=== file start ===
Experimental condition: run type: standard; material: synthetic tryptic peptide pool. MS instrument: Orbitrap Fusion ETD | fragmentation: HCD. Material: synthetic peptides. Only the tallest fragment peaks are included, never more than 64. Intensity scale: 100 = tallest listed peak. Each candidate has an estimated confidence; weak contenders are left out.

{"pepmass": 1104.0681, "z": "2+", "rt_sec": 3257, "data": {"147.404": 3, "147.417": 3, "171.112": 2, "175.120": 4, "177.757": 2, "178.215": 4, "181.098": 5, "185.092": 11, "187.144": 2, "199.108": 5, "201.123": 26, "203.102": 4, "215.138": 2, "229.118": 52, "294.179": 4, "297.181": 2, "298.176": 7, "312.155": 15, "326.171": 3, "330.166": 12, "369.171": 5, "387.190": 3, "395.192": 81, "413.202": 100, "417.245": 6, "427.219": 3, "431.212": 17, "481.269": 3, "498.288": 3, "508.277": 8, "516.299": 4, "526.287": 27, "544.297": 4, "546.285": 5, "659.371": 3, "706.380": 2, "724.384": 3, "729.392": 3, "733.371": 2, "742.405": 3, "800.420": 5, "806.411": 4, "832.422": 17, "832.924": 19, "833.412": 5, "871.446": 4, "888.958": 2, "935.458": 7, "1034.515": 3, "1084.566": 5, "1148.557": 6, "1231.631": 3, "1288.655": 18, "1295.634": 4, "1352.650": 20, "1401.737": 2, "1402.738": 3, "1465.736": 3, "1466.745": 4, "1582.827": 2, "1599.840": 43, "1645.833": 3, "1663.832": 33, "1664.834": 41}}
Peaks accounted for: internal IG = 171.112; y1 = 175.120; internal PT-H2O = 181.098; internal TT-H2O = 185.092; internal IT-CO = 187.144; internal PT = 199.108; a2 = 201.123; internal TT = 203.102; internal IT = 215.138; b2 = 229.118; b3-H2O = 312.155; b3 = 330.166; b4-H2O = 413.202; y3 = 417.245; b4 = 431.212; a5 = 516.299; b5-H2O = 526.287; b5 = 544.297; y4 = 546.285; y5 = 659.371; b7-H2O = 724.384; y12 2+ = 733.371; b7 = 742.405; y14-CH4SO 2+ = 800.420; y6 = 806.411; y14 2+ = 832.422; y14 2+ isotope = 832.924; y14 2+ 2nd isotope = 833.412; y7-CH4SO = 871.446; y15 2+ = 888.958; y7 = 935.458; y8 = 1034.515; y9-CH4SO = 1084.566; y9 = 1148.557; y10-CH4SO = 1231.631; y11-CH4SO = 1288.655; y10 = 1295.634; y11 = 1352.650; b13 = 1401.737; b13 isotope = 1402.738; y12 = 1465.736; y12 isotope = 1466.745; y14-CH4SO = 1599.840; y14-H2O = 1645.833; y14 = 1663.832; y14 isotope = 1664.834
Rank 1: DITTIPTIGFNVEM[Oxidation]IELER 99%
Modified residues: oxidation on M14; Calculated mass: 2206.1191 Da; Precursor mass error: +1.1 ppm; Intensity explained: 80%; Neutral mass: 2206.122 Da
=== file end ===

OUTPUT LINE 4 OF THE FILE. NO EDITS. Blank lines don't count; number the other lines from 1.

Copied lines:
Rank 1: DITTIPTIGFNVEM[Oxidation]IELER 99%